Caption: Figure 2: Synthetic routes for ML1[Cl.sub.2] (complex (1))(i), M[(L1).sub.2][Cl.sub.2] (complex (2))(ii), ML2[C1.sub.2] (complex (3))(iii), and M[(L2).sub.2][Cl.sub.2] (complex (4))(iv) complexes. NB: L1 = 3-(2-pyridyl)-5,6-diphenyl-1,2,4-triazine-p,p'-disulfonic acid monosodium salt; L2 = 3-(2-pyridyl)-5,6-di(2furyl)-1,2,4-triazine-5,5'-disulfonic acid disodium salt. Solvent molecules in complexes (1)-(4) have been omitted for clarity. Molar ratios of reactants: (i) Cu[Cl.sub.2] : L1 = 1:1, (ii) Cu[Cl.sub.2] : L1 = 1:2, (iii) Cu[Cl.sub.2] : L2 = 1:1, and (iv) Cu[Cl.sub.2] : L2 = 1:2.
Caption: Figure 3: UV-visible spectra recorded in methanol of ferrozine, complexes (1) and (2)(a) and ferene, complexes (3) and (4) (b).
Table 1: FTIR data comparison chart of complexes in comparison with those of free ligands. [v.sub.C=N] ([cm.sup.-1]) [v.sub.N=N] ([cm.sup.-1]) Ferrozine 1608 1503 Complex (1) 1596 1498 Complex (2) 1595 1498 Ferene 1589 1507 Complex (3) 1567 1499 Complex (4) 1570 1494 Table 2: Elemental analysis data of complexes. Complex Value C (%) H (%) N (%) (1) Calculated 32.12 3.98 7.14 Experimental 31.68 3.80 7.42 (2) Calculated 39.66 3.25 9.03 Experimental 39.29 3.76 9.23 (3) Calculated 32.16 2.54 8.82 Experimental 32.12 2.76 9.29 (4) Calculated 33.78 1.89 9.55 Experimental 33.76 2.42 9.58 Table 3: Mean inhibition zone diameter at 1 mg/disc of complexes (1) and (2) and at 20 [micro]g/disc of gentamicin. Mean inhibition zone diameter [+ or -] SEM (mm) S. aureus E. coli ATCC[R] 25923 ATCC[R] 25922 Complex (1) 8.75 [+ or -] 0.75 7.50 [+ or -] 1.00 Complex (2) 7.00 [+ or -] 0.00 7.75 [+ or -] 0.25 Positive control 26.00 [+ or -] 1.50 30.75 [+ or -] 0.75 (gentamicin) Negative control ND ND ND, not detected. Table 4: Mean inhibition zone diameter for Candida albicans at 1 mg/disc of ferrozine and at 1 mg/disc of fluconazole. Mean inhibition zone diameter [+ or -] SEM (mm) Ferrozine 13.00 [+ or -] 2.00 Fluconazole 29.75 [+ or -] 0.25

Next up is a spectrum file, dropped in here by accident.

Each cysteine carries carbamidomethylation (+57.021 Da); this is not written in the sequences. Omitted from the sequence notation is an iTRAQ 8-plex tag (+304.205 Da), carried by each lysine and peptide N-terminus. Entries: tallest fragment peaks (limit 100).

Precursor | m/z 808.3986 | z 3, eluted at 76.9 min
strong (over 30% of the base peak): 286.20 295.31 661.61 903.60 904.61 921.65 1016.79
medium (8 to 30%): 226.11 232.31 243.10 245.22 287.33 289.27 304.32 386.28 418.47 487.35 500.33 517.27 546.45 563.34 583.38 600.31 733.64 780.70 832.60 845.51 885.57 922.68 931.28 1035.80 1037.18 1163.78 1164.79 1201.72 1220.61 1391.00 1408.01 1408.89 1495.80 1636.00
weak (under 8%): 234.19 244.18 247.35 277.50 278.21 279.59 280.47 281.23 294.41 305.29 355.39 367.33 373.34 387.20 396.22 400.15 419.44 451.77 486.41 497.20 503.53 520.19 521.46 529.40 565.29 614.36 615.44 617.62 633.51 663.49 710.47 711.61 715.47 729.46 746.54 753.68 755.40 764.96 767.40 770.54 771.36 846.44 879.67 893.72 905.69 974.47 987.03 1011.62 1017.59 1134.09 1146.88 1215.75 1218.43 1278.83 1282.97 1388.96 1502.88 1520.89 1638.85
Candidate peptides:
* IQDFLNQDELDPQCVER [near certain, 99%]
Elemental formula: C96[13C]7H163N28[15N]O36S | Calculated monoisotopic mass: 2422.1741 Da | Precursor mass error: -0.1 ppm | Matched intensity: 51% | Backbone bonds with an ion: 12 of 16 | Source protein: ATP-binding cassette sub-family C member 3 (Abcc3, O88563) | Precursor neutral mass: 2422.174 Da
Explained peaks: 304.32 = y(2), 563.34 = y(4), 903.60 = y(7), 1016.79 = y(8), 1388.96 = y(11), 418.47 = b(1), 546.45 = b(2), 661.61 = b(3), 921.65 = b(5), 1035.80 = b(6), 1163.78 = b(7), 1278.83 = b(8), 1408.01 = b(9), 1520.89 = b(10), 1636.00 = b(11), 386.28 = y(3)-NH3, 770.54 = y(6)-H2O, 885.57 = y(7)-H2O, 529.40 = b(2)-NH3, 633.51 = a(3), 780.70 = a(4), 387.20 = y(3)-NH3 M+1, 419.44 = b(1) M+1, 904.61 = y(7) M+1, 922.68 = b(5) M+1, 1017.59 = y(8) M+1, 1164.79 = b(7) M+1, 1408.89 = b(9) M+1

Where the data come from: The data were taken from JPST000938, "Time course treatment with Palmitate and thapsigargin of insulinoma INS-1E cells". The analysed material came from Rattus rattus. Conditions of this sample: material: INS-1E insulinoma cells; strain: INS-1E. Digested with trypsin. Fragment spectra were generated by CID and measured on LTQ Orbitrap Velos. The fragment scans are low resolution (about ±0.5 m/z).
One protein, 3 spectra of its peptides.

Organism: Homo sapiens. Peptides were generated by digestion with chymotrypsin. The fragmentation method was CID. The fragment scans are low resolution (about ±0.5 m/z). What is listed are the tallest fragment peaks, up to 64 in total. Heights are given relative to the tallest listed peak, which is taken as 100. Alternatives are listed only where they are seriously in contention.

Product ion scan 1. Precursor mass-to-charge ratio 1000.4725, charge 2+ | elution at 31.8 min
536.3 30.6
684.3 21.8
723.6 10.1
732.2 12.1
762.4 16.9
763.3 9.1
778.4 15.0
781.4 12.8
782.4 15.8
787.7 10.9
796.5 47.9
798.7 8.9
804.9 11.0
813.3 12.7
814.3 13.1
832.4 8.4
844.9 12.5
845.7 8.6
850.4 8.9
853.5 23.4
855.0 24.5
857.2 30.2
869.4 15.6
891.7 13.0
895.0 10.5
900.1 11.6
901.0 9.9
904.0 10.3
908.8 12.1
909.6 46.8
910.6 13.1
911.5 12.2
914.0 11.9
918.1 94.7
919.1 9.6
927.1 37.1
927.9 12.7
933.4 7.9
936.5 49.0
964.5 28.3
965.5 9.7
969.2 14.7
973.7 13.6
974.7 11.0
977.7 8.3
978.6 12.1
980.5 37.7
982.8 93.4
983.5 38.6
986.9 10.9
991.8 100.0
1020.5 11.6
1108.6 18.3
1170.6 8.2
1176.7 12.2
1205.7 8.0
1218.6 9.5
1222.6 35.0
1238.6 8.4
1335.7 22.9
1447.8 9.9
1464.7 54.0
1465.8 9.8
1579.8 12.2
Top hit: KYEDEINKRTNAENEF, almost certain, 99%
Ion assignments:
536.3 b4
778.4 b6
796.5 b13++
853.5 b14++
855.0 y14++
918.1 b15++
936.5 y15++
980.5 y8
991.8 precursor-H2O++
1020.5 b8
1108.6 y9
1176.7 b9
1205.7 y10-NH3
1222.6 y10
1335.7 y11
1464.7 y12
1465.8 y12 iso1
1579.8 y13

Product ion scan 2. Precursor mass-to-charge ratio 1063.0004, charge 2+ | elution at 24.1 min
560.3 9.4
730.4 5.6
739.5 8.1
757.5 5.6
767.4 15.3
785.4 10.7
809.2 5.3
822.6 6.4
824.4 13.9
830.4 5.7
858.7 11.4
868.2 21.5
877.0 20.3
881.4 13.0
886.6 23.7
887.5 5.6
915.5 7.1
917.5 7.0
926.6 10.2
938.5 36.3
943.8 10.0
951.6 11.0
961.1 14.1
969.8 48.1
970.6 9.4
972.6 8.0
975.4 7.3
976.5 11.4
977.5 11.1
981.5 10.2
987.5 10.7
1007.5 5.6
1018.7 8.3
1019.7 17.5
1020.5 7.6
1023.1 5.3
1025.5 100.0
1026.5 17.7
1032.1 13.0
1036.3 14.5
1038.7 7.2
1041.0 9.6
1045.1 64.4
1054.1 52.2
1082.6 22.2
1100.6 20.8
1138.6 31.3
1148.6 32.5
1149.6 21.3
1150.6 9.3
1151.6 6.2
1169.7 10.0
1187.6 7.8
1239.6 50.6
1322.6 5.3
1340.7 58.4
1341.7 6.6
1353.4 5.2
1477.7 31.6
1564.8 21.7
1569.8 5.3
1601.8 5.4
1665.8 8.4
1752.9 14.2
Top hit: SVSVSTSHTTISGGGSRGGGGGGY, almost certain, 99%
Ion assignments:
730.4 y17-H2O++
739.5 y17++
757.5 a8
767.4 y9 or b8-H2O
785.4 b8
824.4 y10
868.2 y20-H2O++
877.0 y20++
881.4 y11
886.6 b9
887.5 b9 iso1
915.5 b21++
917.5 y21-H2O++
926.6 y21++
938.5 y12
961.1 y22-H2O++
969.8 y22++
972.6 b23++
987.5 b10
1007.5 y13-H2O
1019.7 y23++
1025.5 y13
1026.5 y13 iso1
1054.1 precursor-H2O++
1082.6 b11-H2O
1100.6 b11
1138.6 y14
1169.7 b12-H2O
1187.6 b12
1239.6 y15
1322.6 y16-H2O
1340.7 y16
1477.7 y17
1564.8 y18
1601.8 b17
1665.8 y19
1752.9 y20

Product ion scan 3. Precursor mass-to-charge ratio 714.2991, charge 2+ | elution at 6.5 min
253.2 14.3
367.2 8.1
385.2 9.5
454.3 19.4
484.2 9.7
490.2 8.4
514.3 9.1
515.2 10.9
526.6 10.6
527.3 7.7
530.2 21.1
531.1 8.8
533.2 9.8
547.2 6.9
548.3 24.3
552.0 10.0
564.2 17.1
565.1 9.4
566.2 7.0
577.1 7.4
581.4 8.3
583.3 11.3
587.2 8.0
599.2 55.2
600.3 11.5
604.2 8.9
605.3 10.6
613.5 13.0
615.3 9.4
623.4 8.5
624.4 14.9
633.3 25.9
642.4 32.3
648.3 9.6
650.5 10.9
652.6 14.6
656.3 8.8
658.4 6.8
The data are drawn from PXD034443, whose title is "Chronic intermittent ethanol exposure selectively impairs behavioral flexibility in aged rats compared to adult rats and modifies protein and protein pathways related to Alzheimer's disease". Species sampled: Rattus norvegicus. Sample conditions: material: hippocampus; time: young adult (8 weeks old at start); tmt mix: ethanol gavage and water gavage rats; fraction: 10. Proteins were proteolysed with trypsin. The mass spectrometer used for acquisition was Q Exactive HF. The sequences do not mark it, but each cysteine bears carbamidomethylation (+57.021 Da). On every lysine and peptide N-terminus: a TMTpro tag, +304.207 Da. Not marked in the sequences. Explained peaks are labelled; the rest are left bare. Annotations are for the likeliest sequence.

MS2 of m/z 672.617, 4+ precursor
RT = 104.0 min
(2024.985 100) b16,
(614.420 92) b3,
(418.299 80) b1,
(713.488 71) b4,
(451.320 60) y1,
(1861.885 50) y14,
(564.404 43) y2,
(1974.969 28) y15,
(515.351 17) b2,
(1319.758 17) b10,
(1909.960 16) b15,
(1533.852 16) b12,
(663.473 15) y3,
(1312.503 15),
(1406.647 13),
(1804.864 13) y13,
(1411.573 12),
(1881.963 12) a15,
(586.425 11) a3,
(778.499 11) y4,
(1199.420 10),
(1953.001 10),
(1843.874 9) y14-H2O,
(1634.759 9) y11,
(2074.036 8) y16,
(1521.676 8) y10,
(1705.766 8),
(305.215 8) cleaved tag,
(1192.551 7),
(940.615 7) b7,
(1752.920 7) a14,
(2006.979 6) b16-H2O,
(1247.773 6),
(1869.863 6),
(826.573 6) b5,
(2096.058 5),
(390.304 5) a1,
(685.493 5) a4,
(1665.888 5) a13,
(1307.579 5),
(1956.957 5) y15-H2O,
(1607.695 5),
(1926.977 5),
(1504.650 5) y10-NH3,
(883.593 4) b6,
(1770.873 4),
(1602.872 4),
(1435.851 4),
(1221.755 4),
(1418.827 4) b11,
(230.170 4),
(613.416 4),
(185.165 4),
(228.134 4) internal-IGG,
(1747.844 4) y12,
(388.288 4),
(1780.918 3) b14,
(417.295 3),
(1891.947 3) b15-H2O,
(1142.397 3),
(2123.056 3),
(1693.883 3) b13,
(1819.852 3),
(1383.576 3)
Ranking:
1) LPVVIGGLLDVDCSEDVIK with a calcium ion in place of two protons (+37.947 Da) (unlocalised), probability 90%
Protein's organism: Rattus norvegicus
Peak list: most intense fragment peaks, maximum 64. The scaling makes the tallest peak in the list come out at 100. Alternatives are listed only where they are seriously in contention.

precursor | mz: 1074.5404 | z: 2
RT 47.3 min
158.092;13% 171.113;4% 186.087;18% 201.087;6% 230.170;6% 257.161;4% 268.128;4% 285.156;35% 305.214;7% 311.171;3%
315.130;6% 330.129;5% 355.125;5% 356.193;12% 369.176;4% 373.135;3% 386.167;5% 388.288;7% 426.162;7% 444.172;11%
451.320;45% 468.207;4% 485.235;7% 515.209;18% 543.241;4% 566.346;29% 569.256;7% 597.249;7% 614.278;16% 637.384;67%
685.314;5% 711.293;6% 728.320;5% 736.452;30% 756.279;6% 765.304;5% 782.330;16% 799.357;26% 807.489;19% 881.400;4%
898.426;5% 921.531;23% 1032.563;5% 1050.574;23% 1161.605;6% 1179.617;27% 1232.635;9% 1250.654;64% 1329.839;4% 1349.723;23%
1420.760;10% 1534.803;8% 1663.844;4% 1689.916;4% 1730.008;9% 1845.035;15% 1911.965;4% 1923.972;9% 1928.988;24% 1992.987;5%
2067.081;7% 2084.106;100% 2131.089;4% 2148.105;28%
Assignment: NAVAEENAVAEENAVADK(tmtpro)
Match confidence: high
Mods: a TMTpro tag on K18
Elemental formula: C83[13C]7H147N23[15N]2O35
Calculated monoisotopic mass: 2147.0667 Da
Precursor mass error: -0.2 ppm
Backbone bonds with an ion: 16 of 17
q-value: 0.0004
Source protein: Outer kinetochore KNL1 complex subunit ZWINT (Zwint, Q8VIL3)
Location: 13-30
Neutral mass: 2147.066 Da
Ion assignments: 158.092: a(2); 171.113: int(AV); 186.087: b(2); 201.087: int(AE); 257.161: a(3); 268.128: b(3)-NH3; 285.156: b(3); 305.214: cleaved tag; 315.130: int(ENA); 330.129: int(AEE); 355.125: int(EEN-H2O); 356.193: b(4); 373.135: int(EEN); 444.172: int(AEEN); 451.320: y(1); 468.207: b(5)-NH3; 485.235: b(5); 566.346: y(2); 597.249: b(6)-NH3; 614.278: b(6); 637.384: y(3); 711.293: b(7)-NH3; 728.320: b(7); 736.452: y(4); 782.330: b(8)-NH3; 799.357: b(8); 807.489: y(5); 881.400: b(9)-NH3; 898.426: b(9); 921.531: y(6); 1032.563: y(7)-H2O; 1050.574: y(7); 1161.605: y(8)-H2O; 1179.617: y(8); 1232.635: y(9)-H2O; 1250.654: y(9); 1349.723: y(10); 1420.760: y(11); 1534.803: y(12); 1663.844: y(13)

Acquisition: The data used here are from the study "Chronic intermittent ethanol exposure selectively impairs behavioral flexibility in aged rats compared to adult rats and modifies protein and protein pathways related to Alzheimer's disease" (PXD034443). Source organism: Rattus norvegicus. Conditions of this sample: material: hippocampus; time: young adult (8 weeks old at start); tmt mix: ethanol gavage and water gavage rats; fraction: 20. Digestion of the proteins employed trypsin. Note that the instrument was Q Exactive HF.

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|Title Annotation:||Research Article|
|Author:||Katugampala, Supun; Perera, Inoka C.; Nanayakkara, Chandrika; Perera, Theshini|
|Publication:||Bioinorganic Chemistry and Applications|
|Date:||Jan 1, 2018|